All this is a long digression from the character of Henry V from which it began. But no play and no character exhibit better than Henry V this double attitude of Shakespeare's. It is his most monarchical play and Henry the most royal, masterful, and victorious of his kings. Yet no king is such a plain man, so entirely at home with plain men, indeed with all sorts of men and on all sorts of occasions. Whether he is leading an army or robbing on the highway, insulting a judge or crowning him with honour, doing brave deeds or playing practical jokes, saying wise words or witty, we always feel the man to be more than either the king, the madcap, or the soldier. Each of the parts he plays is played with the gusto of assured success; but each is only one out of the many, only the fragment of a whole. It is not without warrant that he once said of himself, 'I am now of all humours that have showed themselves humours since the old days of goodman Adam to the pupil age of this present twelve o'clock at midnight'. Of some indeed that are not common either on the battle-field, in the council chamber, or in the tavern. For instance, he is, except his son, by far the most religious of Shakespeare's kings. No one in all the plays refers his conduct and his fate so constantly, and apparently so sincerely, to God. It is he who makes the great answer in the moment of danger : ‘We are in God's hand, brother, not in theirs. It is into his lips that Shakespeare puts the great saying, so much greater than its occasion, there is some soul of goodness in things evil'. It is he who, when talking among the soldiers as one of them, makes one of the few definitely orthodox and theological speeches in Shakespeare :

'Every subject's duty is the king's; but every subject's soul is his own. Therefore should every soldier in the wars do as every man in his bed, wash every mote out of his conscience; and, dying so, death is to him advantage ; or not dying, the time was blessedly lost wherein such preparation was gained : and in him that escapes, it were not sin to think that, making God so free an offer, He let him outlive that day to see His greatness and to teach others how they should prepare.'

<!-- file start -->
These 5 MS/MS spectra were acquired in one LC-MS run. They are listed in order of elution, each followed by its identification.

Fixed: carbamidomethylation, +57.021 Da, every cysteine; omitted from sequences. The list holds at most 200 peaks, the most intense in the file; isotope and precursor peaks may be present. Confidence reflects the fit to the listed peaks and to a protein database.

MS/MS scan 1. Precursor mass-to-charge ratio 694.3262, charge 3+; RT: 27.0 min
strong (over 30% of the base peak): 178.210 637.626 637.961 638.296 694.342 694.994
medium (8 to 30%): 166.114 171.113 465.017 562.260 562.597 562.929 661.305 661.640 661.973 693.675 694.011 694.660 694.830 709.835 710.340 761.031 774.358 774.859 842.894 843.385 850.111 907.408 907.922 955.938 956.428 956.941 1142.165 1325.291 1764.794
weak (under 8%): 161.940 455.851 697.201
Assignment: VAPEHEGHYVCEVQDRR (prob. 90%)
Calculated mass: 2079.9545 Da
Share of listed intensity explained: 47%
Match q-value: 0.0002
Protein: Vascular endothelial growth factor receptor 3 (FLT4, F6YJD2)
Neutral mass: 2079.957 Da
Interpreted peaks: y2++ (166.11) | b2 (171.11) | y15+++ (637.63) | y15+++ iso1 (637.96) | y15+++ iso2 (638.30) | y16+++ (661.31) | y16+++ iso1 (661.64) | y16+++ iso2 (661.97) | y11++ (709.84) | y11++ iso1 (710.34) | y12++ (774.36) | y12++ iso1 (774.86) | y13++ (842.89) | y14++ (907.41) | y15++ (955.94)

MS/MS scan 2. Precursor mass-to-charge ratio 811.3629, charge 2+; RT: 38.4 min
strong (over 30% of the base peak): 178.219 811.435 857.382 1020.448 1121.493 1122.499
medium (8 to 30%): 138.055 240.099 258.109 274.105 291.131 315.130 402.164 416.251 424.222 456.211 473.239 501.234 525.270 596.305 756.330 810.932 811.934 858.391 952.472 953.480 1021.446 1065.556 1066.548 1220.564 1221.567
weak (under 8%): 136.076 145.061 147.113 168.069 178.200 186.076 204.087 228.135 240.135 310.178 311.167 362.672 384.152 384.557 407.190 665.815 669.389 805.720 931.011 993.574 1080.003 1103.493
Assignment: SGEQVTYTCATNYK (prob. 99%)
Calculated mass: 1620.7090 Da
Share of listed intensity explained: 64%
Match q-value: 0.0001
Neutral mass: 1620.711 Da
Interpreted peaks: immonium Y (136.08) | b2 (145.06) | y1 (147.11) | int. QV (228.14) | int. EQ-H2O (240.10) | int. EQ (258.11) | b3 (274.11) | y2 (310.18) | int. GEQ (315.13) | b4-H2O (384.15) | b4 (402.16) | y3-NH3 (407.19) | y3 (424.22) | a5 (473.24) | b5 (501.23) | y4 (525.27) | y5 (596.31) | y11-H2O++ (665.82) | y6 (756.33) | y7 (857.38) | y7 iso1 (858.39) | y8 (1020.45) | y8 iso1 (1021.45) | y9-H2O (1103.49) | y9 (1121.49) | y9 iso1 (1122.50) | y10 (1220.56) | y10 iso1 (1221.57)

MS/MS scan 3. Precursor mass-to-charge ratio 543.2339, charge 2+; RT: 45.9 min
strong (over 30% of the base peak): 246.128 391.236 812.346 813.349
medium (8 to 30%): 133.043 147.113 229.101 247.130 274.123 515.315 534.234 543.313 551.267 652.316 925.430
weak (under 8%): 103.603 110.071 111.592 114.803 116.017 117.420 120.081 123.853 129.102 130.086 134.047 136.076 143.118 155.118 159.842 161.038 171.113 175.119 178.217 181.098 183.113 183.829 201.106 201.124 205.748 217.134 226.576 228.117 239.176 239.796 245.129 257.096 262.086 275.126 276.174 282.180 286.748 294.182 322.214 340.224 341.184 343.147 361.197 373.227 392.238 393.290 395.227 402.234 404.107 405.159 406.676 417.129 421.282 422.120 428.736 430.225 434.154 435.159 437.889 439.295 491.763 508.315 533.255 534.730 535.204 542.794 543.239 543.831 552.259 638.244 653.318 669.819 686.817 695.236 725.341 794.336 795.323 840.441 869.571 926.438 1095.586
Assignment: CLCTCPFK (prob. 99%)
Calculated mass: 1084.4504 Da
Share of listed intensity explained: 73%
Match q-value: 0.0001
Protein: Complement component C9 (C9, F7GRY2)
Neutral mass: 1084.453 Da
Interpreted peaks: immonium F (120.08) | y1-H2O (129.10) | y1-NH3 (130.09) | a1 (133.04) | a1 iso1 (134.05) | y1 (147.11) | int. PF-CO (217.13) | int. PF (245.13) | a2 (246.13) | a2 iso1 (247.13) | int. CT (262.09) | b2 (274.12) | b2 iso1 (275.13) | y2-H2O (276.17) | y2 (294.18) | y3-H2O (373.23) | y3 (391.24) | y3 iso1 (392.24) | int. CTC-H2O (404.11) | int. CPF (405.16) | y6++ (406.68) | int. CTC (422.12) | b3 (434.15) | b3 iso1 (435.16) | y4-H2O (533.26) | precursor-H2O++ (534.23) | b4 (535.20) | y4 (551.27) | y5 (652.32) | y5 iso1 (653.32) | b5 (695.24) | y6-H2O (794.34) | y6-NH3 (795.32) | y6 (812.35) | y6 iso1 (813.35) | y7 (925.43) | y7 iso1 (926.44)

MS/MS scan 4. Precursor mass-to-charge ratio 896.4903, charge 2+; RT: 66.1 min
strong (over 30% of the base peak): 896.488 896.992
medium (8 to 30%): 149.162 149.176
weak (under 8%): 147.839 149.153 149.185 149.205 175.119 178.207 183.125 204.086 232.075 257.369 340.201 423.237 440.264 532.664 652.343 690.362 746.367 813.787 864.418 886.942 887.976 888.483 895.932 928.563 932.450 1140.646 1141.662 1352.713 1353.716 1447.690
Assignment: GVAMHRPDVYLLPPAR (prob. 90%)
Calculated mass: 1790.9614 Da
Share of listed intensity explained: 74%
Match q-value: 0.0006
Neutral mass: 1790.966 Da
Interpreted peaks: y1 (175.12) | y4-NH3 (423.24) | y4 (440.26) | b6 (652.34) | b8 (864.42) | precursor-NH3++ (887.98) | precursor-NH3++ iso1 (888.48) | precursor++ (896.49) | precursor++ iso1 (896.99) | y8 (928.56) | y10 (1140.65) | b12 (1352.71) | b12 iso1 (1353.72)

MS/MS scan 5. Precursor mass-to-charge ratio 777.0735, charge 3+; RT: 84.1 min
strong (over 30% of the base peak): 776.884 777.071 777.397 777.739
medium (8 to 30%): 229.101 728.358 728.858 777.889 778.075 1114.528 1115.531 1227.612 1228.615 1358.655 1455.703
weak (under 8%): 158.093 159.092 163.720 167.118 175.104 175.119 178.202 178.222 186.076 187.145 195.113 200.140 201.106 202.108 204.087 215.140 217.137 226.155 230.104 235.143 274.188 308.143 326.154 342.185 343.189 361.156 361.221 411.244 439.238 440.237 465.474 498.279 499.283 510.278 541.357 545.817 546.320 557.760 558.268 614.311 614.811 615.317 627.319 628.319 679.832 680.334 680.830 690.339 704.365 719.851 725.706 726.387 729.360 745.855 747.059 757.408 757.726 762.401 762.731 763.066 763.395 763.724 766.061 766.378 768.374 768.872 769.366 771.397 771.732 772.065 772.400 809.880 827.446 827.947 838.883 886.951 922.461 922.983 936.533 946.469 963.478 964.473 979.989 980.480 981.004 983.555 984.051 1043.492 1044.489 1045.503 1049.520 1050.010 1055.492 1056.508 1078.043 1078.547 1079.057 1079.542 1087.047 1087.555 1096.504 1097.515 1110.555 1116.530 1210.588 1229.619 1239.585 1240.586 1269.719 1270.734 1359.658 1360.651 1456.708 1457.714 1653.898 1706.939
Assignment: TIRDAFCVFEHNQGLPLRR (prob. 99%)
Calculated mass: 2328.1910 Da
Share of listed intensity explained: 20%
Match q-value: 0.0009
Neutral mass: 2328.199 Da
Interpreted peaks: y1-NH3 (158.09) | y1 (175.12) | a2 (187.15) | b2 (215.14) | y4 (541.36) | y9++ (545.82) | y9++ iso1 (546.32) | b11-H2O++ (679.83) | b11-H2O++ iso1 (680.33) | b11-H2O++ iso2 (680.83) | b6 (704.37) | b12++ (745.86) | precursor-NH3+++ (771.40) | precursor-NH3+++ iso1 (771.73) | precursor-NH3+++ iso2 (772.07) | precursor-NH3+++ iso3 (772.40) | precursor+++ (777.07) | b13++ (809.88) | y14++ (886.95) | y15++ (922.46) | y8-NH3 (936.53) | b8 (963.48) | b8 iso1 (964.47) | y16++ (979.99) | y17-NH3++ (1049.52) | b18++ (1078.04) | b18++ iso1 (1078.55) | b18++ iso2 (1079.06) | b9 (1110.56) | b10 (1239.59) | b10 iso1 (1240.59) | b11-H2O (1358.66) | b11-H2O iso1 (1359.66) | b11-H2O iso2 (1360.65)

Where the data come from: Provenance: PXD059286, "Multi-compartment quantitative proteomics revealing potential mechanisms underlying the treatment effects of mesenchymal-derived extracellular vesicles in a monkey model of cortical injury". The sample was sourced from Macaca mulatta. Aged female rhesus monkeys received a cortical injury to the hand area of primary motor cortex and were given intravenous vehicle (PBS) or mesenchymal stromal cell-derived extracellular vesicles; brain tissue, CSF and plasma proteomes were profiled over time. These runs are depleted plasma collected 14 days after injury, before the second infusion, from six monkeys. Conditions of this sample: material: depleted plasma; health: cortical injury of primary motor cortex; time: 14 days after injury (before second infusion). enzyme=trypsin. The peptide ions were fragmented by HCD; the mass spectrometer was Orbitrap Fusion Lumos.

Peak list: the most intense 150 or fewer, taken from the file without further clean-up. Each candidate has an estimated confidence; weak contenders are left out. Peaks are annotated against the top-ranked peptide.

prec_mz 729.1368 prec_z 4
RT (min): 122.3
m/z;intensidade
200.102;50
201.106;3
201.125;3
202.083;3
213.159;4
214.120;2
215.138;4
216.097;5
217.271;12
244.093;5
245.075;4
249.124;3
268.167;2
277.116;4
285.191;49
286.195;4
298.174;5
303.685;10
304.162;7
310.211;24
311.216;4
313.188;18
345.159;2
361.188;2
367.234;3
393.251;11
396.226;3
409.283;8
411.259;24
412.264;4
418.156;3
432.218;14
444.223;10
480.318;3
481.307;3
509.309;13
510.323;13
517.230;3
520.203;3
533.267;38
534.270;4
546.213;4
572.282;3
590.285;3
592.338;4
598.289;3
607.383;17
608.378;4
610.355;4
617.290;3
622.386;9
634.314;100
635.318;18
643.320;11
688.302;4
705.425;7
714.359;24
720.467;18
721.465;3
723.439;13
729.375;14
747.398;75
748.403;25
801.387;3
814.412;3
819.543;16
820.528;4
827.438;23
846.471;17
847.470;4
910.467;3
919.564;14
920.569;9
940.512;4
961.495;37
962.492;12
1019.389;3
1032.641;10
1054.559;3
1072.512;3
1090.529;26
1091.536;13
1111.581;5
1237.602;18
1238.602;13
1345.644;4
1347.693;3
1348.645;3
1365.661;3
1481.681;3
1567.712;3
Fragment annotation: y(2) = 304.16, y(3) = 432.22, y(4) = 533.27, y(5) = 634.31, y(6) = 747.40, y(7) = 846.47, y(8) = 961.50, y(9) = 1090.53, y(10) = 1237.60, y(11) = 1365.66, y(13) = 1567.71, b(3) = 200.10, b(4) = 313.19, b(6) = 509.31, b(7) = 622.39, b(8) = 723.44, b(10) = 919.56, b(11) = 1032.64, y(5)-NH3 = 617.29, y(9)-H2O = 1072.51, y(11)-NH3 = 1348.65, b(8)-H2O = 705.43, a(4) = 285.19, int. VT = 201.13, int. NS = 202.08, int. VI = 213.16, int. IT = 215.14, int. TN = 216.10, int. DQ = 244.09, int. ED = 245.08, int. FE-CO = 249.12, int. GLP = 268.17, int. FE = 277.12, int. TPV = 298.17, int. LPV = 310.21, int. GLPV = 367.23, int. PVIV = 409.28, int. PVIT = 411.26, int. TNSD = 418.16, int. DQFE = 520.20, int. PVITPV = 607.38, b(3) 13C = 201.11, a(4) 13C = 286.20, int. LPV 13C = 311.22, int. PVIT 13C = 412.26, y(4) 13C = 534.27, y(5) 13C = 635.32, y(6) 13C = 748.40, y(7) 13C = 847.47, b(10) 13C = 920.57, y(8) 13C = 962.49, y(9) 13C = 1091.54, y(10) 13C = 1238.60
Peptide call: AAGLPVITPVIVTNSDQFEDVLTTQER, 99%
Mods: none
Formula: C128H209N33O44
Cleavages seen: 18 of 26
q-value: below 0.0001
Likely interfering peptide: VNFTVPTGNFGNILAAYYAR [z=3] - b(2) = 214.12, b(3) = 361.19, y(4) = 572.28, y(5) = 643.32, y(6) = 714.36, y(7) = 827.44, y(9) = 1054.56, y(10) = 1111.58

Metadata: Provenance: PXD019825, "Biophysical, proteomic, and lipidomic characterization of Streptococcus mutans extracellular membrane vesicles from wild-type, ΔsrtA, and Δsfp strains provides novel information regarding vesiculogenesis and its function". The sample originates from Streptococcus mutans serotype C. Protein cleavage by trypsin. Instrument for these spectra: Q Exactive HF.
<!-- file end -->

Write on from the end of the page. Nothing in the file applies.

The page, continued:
And, finally, it is he who, after his amazing victory, repeatedly and, so far as can be judged, with sincere piety, refuses the glory of it :

O God, thy arm was here ;
And not to us, but to thy arm alone,

Ascribe we all ! This simple and apparently genuine religious language may be part of the directness and simplicity of his mind. His character is subtly conceived in that it embraces such a variety in its unity. But his mind is the mind of a hero, not at all of a poet or a philosopher or an intellectual genius. Poor Richard II has more of that in him. But perhaps Shakespeare, like many men of original genius, having so much of that in himself, did not find it the thing he cared most about in other men, and preferred that his hero should be a man of plain thoughts and plain speech. Not that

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Henry is a fool ; far from it. We have seen him defeat Falstaff, and he does it more than once ; saying of him and to him things as good as his own. There is intellectual as well as moral victory in 'even such kin as the parish heifers are to the town bull’. And it is superior brains more than superior rank which tells Poins : 'thou art a blessed fellow to think as every man thinks : never a man's thought in the world keeps the roadway better than thine'. And, perhaps there is something of an even higher order in those other words to Poins : 'Well, thus we play the fools with the time : and the spirits of the wise sit in the clouds and mock us.' But in the main he is compounded of plain man, honest man, and hero, with but little of curious thought or imagination in him. The hero needs no insisting on. No one in all Shakespeare's world strikes the authentic note of soldier and hero as he strikes it, from the defiance of the Dauphin and his tennis balls, through the appeal to the good yeomen Whose limbs were made in England':

let us swear That you are worth your breeding : which I doubt not ; For there is none of you so mean and base,

That hath not noble lustre in your eyes ;to the glorious

What's he that wishes so ?
My cousin Westmoreland ? No, my fair cousin :
If we are marked to die, we are enow
To do our country loss : and, if to live,
The fewer men, the greater share of honour.
God's will ! I pray thee, wish not one man more.
By Jove, I am not covetous for gold,
Nor care I who doth feed upon my cost :
It yearns me not if men my garments wear ;
Such outward things dwell not in my desires ;
But if it be a sin to covet honour,

I am the most offending soul alive. There can be few words in all English literature that came so often as these into the memories of Englishmen going after forlorn hopes on dark nights in France or Flanders or